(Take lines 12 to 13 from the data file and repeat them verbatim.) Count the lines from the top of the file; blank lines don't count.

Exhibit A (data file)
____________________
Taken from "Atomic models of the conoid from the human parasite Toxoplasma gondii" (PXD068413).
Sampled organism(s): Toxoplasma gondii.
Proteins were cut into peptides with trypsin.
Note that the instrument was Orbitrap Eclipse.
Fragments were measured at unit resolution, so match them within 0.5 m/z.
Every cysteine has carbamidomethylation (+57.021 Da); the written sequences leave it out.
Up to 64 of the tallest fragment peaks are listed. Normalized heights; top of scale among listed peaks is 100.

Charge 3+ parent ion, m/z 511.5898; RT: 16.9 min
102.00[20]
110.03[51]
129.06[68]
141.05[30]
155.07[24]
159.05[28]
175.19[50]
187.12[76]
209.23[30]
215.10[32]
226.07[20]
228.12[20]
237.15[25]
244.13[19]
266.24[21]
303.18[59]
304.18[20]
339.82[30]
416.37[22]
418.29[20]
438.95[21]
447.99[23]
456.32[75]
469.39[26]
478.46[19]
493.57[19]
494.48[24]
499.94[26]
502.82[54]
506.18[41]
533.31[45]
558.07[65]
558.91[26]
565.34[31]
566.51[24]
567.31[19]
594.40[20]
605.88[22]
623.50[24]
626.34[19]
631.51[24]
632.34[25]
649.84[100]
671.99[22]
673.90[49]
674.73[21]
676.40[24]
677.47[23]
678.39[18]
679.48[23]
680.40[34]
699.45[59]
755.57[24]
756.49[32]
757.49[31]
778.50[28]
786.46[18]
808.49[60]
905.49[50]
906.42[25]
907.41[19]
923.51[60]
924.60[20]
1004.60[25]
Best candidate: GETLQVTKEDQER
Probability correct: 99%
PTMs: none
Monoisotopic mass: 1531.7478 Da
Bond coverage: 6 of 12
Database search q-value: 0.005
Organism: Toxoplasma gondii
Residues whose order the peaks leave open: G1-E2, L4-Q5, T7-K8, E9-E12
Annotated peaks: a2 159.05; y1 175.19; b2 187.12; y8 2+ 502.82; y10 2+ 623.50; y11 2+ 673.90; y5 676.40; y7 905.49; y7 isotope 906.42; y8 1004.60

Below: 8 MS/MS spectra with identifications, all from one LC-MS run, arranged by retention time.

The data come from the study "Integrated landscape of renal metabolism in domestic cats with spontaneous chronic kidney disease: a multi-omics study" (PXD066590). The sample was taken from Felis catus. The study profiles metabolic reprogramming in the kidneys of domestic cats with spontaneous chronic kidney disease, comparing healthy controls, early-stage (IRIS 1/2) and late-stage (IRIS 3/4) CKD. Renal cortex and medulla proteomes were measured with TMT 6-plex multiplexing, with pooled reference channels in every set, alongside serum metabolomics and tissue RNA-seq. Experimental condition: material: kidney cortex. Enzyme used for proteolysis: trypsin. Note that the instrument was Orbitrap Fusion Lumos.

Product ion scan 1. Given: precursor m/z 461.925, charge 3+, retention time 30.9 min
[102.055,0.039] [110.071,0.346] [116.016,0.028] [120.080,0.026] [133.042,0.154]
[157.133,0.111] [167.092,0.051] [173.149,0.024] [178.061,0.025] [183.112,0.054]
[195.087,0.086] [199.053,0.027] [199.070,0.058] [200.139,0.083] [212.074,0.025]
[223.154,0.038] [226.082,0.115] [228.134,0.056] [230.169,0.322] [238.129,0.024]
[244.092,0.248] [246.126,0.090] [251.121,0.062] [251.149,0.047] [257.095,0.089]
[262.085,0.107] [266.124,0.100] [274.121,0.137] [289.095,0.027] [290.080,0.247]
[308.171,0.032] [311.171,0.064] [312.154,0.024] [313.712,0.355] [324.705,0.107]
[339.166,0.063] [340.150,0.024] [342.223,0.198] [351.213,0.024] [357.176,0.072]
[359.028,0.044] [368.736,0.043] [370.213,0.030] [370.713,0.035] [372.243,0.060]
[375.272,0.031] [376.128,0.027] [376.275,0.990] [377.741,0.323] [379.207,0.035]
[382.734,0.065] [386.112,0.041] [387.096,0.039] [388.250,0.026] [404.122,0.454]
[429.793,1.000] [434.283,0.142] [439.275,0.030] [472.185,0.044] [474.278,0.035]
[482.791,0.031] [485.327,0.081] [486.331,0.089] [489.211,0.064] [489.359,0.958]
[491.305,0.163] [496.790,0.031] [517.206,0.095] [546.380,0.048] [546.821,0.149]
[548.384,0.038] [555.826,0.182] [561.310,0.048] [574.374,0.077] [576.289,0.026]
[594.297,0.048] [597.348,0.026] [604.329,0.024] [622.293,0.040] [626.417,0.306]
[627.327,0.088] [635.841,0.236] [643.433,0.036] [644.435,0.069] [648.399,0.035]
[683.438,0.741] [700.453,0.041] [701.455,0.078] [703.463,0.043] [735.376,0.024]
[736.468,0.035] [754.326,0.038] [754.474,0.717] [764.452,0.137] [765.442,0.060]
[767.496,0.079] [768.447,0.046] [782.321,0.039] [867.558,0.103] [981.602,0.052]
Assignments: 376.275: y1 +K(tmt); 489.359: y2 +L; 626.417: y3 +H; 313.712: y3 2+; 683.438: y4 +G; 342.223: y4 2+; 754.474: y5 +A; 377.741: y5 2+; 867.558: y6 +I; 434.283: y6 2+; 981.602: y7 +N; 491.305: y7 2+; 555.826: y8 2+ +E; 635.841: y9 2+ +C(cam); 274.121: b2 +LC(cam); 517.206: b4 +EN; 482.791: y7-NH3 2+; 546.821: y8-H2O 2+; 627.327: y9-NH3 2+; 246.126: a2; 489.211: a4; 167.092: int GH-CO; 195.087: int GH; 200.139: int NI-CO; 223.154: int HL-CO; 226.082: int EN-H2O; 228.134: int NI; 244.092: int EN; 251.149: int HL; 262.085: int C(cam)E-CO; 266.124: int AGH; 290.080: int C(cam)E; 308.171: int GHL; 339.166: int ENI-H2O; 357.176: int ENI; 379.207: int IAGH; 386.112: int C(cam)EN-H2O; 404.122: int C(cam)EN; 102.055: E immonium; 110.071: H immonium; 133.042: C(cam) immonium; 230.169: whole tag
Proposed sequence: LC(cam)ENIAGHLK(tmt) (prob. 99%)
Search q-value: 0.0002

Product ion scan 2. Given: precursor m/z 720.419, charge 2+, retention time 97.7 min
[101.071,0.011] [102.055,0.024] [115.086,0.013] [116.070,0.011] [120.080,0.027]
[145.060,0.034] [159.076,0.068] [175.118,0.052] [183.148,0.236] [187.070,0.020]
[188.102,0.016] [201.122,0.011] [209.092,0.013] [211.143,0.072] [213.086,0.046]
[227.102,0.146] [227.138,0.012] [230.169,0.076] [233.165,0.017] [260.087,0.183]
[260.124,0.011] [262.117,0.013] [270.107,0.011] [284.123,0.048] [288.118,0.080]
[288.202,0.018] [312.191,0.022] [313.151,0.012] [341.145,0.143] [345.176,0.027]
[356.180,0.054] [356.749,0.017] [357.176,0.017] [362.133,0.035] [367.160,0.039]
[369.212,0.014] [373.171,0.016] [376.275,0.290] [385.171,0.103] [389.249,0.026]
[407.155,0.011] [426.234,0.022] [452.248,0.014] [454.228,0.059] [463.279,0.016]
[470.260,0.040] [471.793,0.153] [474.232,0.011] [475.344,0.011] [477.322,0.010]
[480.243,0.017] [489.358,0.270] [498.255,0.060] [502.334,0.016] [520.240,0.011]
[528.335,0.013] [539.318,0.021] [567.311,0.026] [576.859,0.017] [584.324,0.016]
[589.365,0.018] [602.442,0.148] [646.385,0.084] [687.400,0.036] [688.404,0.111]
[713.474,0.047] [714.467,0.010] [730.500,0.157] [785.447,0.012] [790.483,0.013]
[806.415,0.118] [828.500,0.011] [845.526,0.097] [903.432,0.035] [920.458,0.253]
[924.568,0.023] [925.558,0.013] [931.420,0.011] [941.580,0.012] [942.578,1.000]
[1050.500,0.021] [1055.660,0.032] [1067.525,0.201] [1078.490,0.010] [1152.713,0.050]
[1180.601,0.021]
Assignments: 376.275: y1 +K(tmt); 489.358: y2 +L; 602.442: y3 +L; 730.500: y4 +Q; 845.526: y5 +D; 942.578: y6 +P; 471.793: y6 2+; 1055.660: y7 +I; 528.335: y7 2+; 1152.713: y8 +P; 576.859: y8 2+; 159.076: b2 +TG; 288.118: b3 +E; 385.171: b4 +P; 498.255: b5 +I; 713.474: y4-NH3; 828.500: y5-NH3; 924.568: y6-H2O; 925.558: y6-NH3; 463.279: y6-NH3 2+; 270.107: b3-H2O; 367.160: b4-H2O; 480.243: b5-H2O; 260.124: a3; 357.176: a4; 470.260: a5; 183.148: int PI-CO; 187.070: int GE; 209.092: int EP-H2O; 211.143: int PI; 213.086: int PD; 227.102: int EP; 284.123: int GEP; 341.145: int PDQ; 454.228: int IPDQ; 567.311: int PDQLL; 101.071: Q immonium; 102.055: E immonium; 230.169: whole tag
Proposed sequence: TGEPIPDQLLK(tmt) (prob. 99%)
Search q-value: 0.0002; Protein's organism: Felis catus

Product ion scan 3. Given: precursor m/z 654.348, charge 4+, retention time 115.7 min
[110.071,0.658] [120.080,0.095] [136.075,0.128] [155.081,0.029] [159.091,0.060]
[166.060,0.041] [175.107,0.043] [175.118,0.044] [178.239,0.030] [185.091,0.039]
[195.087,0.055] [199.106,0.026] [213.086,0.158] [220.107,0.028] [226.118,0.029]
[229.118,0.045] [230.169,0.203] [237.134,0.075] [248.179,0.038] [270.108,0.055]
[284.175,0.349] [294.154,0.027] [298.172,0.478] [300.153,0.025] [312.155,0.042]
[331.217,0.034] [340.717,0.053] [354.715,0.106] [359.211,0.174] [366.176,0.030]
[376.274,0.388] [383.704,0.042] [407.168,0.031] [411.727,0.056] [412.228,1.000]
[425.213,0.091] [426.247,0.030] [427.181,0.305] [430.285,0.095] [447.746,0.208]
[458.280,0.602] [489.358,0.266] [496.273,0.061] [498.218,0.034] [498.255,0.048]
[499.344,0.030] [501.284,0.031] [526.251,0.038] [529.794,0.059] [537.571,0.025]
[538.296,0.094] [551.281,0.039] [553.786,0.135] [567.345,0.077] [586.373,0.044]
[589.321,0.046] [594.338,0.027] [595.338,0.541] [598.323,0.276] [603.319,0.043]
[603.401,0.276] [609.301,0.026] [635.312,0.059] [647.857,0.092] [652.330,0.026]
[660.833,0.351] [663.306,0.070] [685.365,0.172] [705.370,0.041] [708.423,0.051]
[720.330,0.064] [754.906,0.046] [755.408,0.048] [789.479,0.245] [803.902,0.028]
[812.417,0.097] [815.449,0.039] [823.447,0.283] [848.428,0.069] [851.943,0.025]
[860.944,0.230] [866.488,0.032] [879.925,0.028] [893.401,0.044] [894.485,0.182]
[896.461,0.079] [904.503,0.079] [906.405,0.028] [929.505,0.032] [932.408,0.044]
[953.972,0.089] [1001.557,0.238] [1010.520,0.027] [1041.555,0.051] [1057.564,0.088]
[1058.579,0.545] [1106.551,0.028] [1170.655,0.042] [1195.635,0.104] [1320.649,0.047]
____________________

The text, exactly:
141.05[30]
155.07[24]